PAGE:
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Visualization seems so simple: You imagine something, focus on it, and let it happen.
But because it seems simple, we don’t examine it properly. “Think it and it happens” describes some magick, but it doesn’t explain how it works. It doesn’t answer questions like:
- What’s the difference between an experienced mage visualizing effectively and a non-mage imagining the same thing?
- When do visualizations work, when don’t they, and why?
- How can you create better visualizations to do magick more quickly and reliably?
Here are my answers, based on my experience with the unconscious parts of magick. They should be useful to novice through intermediate mages, plus with anyone who teaches them.
Visualization = Imagination + Mental Posture
To most people, visualization means “focusing on images.” It’s the more serious cousin of imagination.
What the Common View Misses
Magickal visualization starts by engaging the parts of your mind that drive magick (your “mental muscles”), making sure they’re paying attention and ready to respond. Then you focus on images.
That preparation is critical. It makes the difference between wishful thinking and reliable magick. Which is roughly the difference between playing air guitar and real guitar.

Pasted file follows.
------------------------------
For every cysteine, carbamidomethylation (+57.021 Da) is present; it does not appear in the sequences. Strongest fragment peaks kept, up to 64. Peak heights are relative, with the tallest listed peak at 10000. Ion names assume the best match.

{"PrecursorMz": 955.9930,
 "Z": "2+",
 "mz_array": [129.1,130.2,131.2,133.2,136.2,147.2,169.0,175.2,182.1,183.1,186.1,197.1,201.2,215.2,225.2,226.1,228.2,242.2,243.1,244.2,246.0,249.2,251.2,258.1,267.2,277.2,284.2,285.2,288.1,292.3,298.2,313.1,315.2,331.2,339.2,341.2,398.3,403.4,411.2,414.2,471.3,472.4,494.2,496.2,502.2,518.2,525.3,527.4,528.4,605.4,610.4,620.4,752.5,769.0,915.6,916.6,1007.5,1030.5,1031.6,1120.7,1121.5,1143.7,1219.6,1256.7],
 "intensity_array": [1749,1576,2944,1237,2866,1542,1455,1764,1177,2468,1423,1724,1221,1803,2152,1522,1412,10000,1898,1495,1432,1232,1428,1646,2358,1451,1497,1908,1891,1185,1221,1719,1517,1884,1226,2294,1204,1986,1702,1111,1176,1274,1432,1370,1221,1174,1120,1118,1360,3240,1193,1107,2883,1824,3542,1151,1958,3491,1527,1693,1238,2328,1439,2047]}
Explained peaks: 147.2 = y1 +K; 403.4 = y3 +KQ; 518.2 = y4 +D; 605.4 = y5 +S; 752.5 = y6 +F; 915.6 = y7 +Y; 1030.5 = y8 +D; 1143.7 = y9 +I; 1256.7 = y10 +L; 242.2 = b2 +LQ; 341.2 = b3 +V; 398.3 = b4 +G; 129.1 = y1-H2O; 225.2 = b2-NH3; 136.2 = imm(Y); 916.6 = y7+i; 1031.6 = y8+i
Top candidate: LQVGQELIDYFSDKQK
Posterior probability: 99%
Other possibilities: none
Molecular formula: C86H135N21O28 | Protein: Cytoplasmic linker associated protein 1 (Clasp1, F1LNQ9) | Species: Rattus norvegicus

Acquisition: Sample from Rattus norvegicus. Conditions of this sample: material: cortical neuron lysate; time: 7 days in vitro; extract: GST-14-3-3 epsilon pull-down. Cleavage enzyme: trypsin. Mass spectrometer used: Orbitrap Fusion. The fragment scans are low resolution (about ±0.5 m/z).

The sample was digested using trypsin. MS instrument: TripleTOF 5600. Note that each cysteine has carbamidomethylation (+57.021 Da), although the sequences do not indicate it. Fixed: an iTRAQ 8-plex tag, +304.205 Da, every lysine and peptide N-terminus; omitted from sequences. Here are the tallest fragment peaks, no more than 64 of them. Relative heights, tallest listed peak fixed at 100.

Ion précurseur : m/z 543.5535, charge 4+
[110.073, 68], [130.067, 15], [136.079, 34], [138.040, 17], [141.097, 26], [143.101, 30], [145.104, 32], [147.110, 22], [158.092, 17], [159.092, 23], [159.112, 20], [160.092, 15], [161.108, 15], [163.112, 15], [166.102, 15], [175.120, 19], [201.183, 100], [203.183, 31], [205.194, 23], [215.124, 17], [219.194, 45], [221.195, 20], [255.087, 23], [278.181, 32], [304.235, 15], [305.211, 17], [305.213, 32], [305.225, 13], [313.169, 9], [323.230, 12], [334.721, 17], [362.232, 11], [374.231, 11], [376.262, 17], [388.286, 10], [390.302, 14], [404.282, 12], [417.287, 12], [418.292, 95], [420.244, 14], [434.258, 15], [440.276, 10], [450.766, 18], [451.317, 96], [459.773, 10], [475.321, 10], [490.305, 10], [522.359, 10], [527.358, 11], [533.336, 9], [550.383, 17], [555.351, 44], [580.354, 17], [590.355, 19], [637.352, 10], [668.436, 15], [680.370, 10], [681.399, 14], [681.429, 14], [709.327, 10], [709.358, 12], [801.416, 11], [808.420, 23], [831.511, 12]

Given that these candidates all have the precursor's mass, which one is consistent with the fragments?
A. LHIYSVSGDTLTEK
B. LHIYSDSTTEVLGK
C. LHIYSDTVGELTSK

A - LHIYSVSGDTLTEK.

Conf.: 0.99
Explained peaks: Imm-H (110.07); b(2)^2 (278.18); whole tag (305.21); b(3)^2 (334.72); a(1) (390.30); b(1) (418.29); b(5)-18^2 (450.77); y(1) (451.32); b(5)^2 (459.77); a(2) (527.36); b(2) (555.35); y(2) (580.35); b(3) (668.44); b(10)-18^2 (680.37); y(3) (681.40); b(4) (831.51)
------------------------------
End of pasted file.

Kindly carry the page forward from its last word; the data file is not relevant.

That preparation is also the hard part. Anyone can focus on an image. But you need practice and training to find the right parts of your mind to create magick. I call that skill “mental posture.” It’s what makes magick work.
What Those Details Let You Do
By learning to consciously control your mental posture, you can engage the right parts of your mind to make magick work anytime. I explain how in this post. (That post gives several options for “Next” at the bottom, but this post isn’t one of them. Just hit “back” to return here).
Continue to Part 2
This post was short, so I’m posting part 2 today also.
Continue to Part 2: Why some visualizations fail, and what to do about it.Other posts in this series:
- 3 Things You Don't Know About Visualization (But Should) (April 21, 2011)
- Why Visualizations Fail - And What to Do About It (April 20, 2011)
- Symbols Evolve (April 29, 2011)